Monday, January 27, 2014

Distance Is the New Closeness: Why does geographical distance increase romantic closeness?

Distance Is the New Closeness

Why does geographical distance increase romantic closeness?

Published on January 12, 2014 by Aaron Ben-Zeév, Ph.D. in In the Name of Love

“Absence makes the heart grow fonder.”

Geographical proximity and frequent face-to-face contacts have long been considered as crucial for promoting romantic relationships. However, a growing body of research indicates otherwise: long-distance relationships often have equal or greater value in maintaining and promoting romantic relationships. Can we say then that (geographical) distance is the new (romantic) closeness? Is living apart together better than living together?

Closeness and romantic relationships

Closeness is a crucial element determining emotional intensity. Because emotions are highly personal, they are usually elicited by those who are close to us. When a person is detached from us, we are unlikely to have any emotional attitude toward her. Distance typically decreases emotional intensity, as it is contrary to the involved and intimate perspective typical of emotions. Love includes the wish to become as close as possible to the person we love.

Geographical proximity has indeed been considered essential to romantic love, one reason being that sexual interaction, which is part of such love, involves behavior such as fondling, caressing, kissing, and making love that necessitate geographical proximity. Moreover, in the past, the seeker’s “one and only” was likely to be found not far from where the seeker lived, as this required considerably less resources and effort than in the case of distant relationships.

Despite the above considerations, there are now increasing numbers of romantic couples who live at a geographical distance from each other. Commuter marriage is one such example. A commuter marriage is a relationship between people who are married and intend to remain so, but nevertheless live apart, usually because of the locations of their jobs, educational demands, and dual-career pursuits. They travel regularly in order to be together, often on weekends but sometimes less frequently. Distant relationships are a growing form of romantic relationship. Thus, more than 3.5 million Americans live apart from their spouses for reasons other than divorce or discord, and their number is increasing. Technologies, such as phone calls, videos, instant messaging, texting, and e-mails, enable direct and immediate communication that sustains a continuous meaningful romantic relationship despite the geographical distance.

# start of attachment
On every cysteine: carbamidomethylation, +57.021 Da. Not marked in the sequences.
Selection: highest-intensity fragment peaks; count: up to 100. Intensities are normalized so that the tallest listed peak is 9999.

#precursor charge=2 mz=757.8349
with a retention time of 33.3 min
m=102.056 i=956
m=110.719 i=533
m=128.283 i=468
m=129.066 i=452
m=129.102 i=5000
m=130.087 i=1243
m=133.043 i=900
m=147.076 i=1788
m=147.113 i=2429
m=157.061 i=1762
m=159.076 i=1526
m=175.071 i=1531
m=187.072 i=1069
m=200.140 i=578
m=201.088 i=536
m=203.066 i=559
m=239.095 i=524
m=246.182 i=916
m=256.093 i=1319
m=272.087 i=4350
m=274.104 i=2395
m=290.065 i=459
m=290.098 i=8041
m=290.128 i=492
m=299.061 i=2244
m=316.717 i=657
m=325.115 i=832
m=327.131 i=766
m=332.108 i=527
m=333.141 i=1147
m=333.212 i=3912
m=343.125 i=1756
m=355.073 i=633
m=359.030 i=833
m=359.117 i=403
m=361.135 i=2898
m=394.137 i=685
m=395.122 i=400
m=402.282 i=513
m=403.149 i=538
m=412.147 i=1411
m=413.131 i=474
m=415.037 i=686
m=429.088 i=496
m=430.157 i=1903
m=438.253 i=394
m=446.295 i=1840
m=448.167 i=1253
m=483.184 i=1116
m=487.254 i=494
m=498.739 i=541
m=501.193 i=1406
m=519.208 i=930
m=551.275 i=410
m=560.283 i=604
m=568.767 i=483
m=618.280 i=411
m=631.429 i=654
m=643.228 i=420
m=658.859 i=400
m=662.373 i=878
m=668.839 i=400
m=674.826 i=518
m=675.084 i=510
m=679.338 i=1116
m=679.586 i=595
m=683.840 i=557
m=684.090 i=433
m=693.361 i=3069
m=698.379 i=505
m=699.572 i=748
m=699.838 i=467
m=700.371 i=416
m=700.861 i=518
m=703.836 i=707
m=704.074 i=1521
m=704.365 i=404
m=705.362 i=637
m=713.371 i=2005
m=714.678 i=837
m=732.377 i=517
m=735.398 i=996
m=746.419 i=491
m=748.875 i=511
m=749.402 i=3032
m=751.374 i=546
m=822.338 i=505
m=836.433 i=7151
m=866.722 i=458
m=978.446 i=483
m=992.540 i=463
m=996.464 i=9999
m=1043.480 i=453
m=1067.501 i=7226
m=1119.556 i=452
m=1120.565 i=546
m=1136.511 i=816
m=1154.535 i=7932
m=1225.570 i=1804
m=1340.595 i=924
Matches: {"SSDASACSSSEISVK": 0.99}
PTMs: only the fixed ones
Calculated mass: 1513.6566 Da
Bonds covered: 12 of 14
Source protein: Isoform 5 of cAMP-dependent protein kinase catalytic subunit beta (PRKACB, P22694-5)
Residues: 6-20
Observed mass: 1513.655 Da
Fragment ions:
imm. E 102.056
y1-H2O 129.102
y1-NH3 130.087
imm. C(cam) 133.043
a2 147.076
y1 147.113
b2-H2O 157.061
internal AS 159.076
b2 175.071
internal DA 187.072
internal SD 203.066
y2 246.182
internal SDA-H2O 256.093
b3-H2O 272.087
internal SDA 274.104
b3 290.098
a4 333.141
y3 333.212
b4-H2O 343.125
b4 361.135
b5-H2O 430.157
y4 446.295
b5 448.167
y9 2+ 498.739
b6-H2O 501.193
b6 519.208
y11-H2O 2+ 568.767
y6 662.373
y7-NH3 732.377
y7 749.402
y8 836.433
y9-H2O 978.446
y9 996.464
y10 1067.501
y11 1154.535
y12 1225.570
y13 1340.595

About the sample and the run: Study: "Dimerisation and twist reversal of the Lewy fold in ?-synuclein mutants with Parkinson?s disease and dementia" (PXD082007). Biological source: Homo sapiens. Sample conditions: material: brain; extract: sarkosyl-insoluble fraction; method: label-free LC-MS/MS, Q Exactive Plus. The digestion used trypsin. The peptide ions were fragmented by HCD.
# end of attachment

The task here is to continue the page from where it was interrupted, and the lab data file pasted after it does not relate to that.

It should be noted that the sector of the population that conducts a distant relationship is not genuinely representative of the whole population. Thus, couples in a distant relationship are on average more affluent and more educated. This may affect the universality of the empirical findings concerning distant relationships.

The considerable increase in distant romantic relationships can be (at least partially) explained by referring to the increased value placed on personal flourishing in romantic relationships, as well as in marriage.

The importance of personal flourishing

In his book, Passionate marriage, David Schnarch proposes to distinguish between the other-validated model of intimacy and the self-validated model. The other-validated model leads to the expectation of acceptance, empathy, validation, and reciprocal disclosure from one’s partner. This prevailing model involves profound dependency, in which a significant part of one's identity is based upon the other. As an alternative to the other-validated model, Schnarch proposes the model of self-validated intimacy, which relies on each person maintaining his or her own autonomy and self-worth. In this model, the foundation of long-term marital intimacy is differentiation, which is the ability to maintain one's sense of self while in close contact with the partner.

In line with the above distinction, we may distinguish between other-validated and self-validated models of romantic relationships. In the prevailing model of other-validated relationship, the value of the relationship is measured by the partner's attitude toward you. In this model, the agent's personal flourishing is secondary in assessing the value of the relationship. In the self-validated model, personal flourishing as well as joint flourishing is at the basis of romantic profundity. Joint flourishing is at the center of the attitude of love, as love is concerned with being with the other in certain ways. The personal flourishing of each partner is implied in joint flourishing. Love is not merely, or even mainly, a crush, but rather the wish to flourish together with a flourishing partner for many years. In Aristotle's view, human flourishing is not a temporary state of superficial pleasure; it refers to a long period involving the fulfillment of the natural human capacities.